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Winding Oak's Bookology Magazine

Don’t Let the Dinosaur Drive the Bus

DinosaurOne of my favorite student stories featured a character whose beloved pet was a horribly behaved dinosaur—definitely on the T. rex rather than the Barney end of the dinosaur socialization spectrum. As the conclusion of the story, the character says: “But it doesn’t matter if my dinosaur is naughty all nine days a week. I love him anyway. Because he is my dinosaur.”

I’m moved by what that conclusion says about the unconditional love that young writer was obviously receiving from somebody important to him. But it’s also a great reminder that there are some basic story lines that rarely fail to provide excellent starting points for struggling young writers. Ask a young author, “What pet do you really wish you could have, and can you think of how to turn that into a story?”—and most kids are on a roll.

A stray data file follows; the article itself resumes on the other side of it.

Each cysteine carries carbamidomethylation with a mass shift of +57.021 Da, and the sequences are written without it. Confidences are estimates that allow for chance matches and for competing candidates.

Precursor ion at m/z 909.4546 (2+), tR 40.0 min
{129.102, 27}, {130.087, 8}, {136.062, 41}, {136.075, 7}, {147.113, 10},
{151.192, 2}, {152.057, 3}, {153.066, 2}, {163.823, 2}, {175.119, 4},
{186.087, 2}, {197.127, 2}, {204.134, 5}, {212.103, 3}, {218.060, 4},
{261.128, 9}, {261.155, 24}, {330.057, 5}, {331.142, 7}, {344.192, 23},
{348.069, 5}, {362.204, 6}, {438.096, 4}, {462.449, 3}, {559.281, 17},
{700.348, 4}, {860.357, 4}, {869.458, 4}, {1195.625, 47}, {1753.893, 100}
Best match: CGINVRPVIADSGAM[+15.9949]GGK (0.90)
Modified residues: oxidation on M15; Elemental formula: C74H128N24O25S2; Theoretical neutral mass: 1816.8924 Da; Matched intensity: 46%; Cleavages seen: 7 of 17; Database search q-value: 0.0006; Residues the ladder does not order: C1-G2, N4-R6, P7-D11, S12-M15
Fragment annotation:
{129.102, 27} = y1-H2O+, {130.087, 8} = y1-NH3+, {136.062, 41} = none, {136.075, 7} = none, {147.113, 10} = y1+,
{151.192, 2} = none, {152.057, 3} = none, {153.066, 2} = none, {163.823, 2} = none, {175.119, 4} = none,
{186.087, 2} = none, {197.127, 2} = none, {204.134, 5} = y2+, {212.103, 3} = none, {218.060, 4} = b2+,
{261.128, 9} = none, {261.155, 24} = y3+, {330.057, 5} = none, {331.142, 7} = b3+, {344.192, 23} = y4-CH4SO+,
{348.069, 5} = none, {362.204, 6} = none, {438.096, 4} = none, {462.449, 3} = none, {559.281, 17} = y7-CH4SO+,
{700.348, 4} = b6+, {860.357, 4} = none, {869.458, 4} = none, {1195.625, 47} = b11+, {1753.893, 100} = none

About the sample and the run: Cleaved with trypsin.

In fact, the hankering for pets (even those less exotic than a dinosaur) has proved golden for established writers too. From my picture bookshelf alone I can pull out Peter Brown’s Children Make Terrible Pets, Karen Kaufman’s I Wanna Iguana, Cathleen Daly’s Prudence Wants a Pet (at one point poor Prudence has to settle for a branch), and David LaRochelle’s The Best Pet of All.

2 Responses to Don’t Let the Dinosaur Drive the Bus

  1. David LaRochelle May 5, 2018 at 2:03 pm #

    You are so correct, Lisa; kids writing about animals is almost always a sure-fire hit when it comes to writing exercises!

    • Lisa Bullard May 5, 2018 at 6:21 pm #

      David, I wonder if you’ve noticed the same thing I have? For some young writers, writing about animal characters seems to give them permission to explore really tough emotions, since they can assign those emotions to the animals (and presumably, that’s somehow easier than dealing with them as human emotions).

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